But some of the forensic data that can help solve her case still exists. The Isdal Woman’s jaw was preserved in a forensic archive, allowing researchers from the University of Canberra in Australia to use isotopic analysis to figure out where she came from, based on the chemical traces left on her teeth while she was growing up. It’s the first time this technique has been used in a Norwegian criminal investigation.

The isotopic analysis was so effective that the researchers can tell that she probably grew up in eastern or central Europe, then moved west toward France during her adolescence, possibly just before or during World War II. Previous studies of her handwriting have indicated that she learned to write in France or in another French-speaking country.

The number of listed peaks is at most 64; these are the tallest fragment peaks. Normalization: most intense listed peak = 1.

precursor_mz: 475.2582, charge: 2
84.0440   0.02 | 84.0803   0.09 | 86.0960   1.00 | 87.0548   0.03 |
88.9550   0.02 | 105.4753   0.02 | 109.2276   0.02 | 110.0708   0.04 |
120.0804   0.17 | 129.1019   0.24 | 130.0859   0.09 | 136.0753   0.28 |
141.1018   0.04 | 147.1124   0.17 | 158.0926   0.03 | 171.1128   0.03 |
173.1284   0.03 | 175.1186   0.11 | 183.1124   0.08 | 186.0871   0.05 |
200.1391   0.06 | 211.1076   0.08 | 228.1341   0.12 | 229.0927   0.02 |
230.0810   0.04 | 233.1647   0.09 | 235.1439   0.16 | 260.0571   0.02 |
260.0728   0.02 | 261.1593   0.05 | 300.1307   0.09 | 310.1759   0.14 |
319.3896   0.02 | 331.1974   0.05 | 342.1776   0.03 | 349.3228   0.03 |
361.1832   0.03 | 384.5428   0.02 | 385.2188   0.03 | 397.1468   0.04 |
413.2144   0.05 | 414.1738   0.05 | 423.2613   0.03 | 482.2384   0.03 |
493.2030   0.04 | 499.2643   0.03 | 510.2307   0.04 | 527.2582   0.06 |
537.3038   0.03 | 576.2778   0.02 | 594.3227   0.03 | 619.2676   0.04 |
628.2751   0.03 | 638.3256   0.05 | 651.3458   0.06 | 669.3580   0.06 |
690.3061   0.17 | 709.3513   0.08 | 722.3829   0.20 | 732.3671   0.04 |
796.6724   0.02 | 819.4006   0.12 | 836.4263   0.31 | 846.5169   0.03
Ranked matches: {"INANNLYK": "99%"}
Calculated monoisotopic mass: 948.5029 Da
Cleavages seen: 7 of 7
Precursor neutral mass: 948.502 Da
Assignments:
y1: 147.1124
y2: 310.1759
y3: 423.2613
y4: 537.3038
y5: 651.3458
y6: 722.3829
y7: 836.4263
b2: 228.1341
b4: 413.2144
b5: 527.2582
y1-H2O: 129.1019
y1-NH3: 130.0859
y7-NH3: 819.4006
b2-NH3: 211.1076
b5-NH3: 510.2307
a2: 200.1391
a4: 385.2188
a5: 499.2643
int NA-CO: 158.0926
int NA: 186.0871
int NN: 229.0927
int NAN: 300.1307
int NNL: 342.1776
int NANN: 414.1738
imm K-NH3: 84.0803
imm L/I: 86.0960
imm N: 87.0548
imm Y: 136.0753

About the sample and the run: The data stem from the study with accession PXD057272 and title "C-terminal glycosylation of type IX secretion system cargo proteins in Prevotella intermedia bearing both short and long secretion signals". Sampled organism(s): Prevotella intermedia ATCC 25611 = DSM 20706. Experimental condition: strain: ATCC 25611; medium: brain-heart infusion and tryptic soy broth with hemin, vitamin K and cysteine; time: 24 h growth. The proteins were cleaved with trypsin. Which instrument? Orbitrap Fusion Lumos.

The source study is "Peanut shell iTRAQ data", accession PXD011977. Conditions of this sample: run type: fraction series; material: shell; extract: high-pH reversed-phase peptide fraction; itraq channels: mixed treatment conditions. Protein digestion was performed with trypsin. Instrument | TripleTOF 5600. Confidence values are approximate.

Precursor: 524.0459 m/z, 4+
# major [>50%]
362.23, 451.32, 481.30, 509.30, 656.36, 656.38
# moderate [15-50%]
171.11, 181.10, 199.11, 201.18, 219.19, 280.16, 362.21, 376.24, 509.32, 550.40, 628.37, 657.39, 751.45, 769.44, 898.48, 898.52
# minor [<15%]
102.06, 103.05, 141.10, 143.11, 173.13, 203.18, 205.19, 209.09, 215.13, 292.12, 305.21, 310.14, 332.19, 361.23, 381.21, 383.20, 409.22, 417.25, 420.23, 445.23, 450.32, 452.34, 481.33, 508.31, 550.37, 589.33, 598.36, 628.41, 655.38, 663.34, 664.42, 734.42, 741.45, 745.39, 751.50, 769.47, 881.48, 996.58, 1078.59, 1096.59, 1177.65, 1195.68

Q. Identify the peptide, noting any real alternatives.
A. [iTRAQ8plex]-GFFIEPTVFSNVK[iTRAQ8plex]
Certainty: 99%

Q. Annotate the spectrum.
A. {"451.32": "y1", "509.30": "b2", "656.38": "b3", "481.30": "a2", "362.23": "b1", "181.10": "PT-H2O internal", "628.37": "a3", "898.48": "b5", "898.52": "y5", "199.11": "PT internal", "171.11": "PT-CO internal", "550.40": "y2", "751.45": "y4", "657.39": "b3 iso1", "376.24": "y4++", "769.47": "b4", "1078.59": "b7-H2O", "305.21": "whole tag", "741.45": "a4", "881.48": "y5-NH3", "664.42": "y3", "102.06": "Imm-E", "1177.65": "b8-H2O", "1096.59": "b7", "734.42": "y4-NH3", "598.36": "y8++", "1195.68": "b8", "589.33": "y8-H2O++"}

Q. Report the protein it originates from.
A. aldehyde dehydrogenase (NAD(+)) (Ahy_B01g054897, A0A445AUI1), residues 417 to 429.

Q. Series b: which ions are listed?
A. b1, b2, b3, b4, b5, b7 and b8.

Narrowing down the woman’s origins to such a specific region could help find someone who knew her, or reports of missing women who matched her description. The case is still a long way from solved, but the search is now much narrower than it had been in the mystery's long history.

[h/t BBC]